Receipts and payments must be recorded in a cashbook, preferably daily or weekly. The preparation of accounts section of this site contains a downloadable spreadsheet in the format used by most accountants in UK who do not use expensive software for very small companies. Use the export button to download your own private record to Microsoft Excel and insert the information as described in the notes contained in the spreadsheet.

Perform a draft tax computation after six months to indicate how much tax is likely to be paid and put this money aside for when it is due.

Drawings for personal use in the first year of trade

Drawing funds out of the business for personal use can be done via salary, dividend or loans to directors.  Usually a salary is the most expensive way to withdraw funds, as PAYE (20% - 40%), employees national insurance (11%) and Employers national insurance (12.8%) will be due on the gross monthly payments. It is calculated as a percentage of the monthly payment made and is due 22 days after the end of the month in which the payment was made.

The detailed rules can be found on HMRC guides such as A General Guide to Corporation Tax Self Assessment issued by HMRC. On page 24 of the guide, loans to participators are discussed.  A loan to a participator out of a close company (very small company) can be a very tax efficient way to draw funds, as no tax is due on the loan until the final corporation tax liability is calculated for the first year of trade. The payment of tax is only due 9 months and one day after the year end. If the loan is repaid within 9 months of the end of the accounting period of the company, no tax will be due. If it is not repaid, the company pays 25% corporation tax on the loan which is refundable when the loan is repaid. The loan must be declared on form CT600A. If the loan is eventually written off, it is taxed as a dividend in the hand of the recipient.

A loan is recorded by recording a debit in the balance sheet account called 'director's loan' and a credit in the bank control account.   At the end of the year, credits can be introduced to reduce the amount of the loan owed to the company. 

For instance, a dividend can be introduced that is taxed in the hand of the director.  A dividend is not tax deductible for the company, so the company pays corporation tax on the dividend.  However, the company rate is 21% on small profits.  Depending on the income of the recipient, the dividend is potentially tax free for the recipient.  If the recipient is a higher rate tax payer, the dividend is taxed at an effective rate of 25%.

A salary can be introduced to cover the annual tax free portion of salaries given to all taxpayers in UK, called the personal allowance. The amount is adjusted each year by the government when the new budget is introduced in April. The salary is a tax deductible expense for the company when calculating corporation tax.

The director can introduce expenses paid out of pocket for running the business. The credit reduces the director's loan and the debit becomes an expense for calculating taxable profits of the company. For instance, if a director pays a mobile phone, motor vehicle expenses or use of a home office out of personal funds, a business portion can be introduced as a company expense.  The business portion must be allocated on a reasonable basis, by reference to the area of the home office as a portion of the whole house, or number of hours spent working.  Personal use of mobile phones of 25% to 50% is usually considered a reasonable allocation.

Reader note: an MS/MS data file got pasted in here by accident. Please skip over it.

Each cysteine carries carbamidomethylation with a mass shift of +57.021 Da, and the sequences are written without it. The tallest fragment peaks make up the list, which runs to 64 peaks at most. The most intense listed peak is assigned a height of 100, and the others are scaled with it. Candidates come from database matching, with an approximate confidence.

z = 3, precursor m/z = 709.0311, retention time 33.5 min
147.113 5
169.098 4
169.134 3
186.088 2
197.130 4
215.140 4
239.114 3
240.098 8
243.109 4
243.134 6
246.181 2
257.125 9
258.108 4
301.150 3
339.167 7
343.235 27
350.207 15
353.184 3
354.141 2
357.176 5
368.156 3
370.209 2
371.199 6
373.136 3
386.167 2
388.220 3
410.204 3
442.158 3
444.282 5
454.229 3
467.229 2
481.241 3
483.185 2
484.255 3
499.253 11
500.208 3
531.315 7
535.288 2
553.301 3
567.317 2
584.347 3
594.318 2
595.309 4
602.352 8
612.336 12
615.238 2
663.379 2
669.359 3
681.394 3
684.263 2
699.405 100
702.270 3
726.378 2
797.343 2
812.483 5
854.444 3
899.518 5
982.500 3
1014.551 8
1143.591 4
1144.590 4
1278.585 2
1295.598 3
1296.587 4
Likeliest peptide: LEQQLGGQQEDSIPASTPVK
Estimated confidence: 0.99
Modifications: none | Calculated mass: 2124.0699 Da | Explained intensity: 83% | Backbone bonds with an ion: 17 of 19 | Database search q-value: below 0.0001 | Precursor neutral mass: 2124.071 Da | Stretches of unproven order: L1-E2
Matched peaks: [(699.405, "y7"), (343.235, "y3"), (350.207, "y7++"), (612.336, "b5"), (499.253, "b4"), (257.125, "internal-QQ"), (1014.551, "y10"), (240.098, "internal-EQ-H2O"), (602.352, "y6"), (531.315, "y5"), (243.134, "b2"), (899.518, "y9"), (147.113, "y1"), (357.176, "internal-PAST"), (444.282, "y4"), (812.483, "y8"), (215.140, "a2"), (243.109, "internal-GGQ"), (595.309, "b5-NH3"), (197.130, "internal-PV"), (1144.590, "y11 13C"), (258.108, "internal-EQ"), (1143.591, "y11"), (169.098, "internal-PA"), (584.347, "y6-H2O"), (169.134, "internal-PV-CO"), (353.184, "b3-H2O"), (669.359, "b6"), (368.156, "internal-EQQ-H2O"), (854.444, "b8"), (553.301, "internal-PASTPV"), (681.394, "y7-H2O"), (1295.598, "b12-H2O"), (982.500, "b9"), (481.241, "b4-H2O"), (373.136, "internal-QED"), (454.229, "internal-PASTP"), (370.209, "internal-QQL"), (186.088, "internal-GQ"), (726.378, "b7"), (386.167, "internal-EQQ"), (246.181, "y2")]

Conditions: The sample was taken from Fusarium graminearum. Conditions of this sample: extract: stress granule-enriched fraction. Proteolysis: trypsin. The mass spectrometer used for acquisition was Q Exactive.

Before incorporating, it may be useful to trade as a self employed individual for a few years. There are tax benefits available if arrangments are put into place to ensure that the conditions of self employment status are met, such as having more than one customer or several sources of income.

Losses made in first years of trade

If losses are made in the first few years, they can be 'carried back' against employment income of the last four years spent in employment before becoming self empoyed.  This is done by ticking box 77 in the supplementary self employment pages of the individual tax return and putting a note in box 101 stating that you wish to make a S381 claim for losses againts general income from previous years.  If a person earned £30,000 in the last year of employment, and paid £10,000 PAYE, a loss of £30,000 in the first year of self employment can be carried back against the income earned in the last year of employement, resulting in a tax refund of £10,000. This can be done for the last four years of employment and the first four years of self employement.  The refunds can then be used to help the start up, and reduce loans to directors as described above.

Losses made by companies can only be used for relief against profits of the previous twelve months of the same trade or future profits made by the same trade, provided that the owners and nature of the trade do not change over time. They cannot be directly relieved against the personal income of the owner/manager of the business. It is possible to pass losses to members of the same group of companies if the share structures are correct in a 75% group, where beneficial holding by the parent company in its subsidiaries is more than or equal to 75%.